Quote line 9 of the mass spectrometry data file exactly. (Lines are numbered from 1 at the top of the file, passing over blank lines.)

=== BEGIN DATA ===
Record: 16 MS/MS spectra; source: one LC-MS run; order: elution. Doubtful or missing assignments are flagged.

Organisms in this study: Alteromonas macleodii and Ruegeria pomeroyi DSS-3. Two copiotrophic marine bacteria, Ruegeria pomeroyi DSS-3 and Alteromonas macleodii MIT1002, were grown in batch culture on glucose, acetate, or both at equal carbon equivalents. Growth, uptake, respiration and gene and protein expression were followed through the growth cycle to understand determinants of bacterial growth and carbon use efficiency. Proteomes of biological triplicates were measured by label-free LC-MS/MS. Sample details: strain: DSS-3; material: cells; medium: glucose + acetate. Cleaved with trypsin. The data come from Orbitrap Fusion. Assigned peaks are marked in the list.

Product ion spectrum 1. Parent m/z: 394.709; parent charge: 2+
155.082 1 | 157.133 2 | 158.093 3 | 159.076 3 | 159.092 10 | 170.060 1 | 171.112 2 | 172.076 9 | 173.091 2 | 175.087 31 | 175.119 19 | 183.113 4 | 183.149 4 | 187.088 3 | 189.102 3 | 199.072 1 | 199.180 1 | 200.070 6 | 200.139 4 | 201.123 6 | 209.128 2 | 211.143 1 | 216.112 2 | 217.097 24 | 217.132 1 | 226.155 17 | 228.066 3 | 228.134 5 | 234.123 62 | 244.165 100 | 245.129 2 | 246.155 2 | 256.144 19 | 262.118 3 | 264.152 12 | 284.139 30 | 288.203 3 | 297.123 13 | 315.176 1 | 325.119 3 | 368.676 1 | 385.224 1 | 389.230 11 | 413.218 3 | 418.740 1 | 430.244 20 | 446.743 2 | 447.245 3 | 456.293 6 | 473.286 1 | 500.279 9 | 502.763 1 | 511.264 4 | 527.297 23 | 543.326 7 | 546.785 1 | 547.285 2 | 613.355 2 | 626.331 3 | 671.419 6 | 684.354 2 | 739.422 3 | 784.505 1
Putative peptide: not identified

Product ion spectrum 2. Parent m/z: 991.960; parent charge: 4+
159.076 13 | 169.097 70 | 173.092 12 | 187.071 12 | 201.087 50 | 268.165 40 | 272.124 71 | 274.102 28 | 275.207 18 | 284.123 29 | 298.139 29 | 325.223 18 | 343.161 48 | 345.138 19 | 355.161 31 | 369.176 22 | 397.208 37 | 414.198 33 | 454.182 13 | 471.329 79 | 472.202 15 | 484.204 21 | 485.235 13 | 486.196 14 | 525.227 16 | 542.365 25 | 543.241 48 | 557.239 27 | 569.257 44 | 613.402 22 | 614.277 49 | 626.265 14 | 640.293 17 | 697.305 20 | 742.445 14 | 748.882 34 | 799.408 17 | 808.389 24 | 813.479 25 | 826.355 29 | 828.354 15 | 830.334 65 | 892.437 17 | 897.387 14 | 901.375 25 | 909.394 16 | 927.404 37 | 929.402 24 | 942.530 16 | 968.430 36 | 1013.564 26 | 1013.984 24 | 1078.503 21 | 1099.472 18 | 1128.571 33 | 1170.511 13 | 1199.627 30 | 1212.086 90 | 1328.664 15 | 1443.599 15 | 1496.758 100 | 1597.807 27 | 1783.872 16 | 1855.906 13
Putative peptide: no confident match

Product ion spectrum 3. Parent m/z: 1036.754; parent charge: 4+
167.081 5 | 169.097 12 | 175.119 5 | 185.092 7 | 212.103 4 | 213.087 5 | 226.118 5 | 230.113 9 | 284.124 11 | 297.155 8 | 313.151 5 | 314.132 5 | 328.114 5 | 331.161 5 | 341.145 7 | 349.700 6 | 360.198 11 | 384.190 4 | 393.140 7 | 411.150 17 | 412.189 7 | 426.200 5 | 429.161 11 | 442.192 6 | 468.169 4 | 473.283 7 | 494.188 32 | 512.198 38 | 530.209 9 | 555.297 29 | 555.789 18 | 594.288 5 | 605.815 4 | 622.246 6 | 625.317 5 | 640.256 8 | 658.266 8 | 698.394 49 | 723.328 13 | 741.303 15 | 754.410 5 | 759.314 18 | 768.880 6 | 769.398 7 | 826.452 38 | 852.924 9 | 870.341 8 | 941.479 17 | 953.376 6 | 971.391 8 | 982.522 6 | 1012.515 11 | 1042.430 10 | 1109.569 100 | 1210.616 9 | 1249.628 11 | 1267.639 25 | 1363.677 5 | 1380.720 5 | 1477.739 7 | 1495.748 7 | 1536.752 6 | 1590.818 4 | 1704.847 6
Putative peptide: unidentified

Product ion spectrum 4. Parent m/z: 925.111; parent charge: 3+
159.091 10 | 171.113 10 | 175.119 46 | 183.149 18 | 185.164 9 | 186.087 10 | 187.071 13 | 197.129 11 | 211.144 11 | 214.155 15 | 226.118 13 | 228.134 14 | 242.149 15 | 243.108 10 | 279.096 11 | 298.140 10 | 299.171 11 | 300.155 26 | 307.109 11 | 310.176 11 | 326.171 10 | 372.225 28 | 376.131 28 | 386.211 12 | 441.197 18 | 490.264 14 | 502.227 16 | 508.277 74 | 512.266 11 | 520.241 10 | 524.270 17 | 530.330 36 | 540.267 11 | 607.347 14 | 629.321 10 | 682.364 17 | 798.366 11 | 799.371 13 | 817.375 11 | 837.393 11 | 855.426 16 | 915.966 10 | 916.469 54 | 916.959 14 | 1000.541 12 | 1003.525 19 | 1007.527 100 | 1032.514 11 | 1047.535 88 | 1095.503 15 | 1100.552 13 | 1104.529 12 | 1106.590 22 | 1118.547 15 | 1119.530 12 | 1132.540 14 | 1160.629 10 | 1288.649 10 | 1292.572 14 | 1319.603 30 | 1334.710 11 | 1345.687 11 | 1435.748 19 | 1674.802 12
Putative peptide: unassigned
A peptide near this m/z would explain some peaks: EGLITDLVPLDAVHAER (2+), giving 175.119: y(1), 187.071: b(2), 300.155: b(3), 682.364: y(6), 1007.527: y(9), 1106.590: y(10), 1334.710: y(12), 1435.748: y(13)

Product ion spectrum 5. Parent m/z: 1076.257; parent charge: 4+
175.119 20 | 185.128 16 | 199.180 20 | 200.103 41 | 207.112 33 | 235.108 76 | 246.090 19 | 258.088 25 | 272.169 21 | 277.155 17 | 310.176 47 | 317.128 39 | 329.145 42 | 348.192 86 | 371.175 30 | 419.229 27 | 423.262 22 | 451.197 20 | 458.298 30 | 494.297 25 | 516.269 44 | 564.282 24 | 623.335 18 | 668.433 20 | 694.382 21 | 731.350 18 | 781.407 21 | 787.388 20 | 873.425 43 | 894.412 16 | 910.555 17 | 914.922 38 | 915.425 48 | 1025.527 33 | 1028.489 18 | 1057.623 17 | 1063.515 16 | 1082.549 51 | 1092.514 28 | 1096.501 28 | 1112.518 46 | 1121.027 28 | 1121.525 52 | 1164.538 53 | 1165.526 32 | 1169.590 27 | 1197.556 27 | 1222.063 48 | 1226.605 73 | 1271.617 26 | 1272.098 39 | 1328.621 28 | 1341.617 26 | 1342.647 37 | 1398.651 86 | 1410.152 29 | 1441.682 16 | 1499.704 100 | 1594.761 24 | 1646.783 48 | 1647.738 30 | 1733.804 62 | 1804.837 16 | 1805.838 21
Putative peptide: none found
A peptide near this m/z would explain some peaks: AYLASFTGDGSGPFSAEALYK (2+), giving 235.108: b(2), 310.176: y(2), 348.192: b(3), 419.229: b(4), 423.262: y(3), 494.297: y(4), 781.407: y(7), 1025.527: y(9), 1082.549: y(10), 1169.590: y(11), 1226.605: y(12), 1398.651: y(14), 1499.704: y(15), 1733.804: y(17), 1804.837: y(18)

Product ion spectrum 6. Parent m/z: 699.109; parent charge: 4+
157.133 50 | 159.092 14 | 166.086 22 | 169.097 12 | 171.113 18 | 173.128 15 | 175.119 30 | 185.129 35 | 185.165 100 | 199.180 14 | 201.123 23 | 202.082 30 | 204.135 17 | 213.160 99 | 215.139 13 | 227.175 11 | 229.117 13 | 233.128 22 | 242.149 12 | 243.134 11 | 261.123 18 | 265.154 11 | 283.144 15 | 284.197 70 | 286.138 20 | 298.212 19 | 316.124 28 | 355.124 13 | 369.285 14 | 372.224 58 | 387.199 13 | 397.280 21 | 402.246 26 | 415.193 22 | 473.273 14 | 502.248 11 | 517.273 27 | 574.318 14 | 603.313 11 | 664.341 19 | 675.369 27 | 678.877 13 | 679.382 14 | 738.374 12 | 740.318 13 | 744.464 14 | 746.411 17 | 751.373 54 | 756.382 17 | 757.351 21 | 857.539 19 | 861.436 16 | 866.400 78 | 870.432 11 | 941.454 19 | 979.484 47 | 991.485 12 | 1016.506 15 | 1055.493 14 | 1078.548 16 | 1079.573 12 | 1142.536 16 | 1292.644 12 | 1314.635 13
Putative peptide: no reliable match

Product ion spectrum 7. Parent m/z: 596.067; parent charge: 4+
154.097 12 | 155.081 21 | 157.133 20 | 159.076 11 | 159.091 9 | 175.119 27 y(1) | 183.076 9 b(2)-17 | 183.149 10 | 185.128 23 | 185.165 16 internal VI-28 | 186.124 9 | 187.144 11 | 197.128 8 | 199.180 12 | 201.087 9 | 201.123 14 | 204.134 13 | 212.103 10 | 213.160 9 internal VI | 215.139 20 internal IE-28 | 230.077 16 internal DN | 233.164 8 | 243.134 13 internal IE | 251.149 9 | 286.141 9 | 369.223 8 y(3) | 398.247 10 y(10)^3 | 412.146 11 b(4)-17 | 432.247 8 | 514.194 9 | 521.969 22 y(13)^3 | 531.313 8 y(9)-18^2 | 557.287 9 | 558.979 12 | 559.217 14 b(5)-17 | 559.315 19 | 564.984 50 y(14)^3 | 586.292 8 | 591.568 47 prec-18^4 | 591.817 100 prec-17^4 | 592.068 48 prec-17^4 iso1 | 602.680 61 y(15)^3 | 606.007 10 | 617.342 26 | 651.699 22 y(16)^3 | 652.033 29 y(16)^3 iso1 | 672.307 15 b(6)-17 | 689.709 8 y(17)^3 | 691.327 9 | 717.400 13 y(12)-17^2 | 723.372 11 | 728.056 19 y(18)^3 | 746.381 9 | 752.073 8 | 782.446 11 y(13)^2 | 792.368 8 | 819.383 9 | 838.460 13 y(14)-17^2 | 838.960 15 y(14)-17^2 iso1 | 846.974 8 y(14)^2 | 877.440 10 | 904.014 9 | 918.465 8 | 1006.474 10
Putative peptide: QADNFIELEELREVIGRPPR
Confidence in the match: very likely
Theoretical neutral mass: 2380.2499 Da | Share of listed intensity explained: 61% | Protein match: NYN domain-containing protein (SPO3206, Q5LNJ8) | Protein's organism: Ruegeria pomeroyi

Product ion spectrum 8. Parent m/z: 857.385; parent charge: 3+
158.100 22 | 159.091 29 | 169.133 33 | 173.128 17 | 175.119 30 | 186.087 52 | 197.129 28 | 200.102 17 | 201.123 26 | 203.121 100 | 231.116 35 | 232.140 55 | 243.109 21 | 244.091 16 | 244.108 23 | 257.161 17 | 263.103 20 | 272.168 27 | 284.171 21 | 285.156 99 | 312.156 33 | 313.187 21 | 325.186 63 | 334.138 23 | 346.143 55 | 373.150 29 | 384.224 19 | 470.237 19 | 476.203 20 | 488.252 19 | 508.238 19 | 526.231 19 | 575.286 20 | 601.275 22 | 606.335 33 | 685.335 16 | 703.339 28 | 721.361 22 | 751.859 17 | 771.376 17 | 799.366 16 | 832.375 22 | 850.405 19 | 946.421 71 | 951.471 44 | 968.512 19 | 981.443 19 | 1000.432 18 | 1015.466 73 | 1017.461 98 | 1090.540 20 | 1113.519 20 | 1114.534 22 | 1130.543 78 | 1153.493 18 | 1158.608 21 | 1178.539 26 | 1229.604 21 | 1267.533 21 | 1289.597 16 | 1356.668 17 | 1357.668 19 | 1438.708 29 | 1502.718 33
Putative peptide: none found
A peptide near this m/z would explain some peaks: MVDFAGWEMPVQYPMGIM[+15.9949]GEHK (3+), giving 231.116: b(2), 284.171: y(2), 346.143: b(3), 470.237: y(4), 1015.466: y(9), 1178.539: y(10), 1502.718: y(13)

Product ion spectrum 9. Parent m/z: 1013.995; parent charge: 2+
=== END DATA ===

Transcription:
Product ion spectrum 3. Parent m/z: 1036.754; parent charge: 4+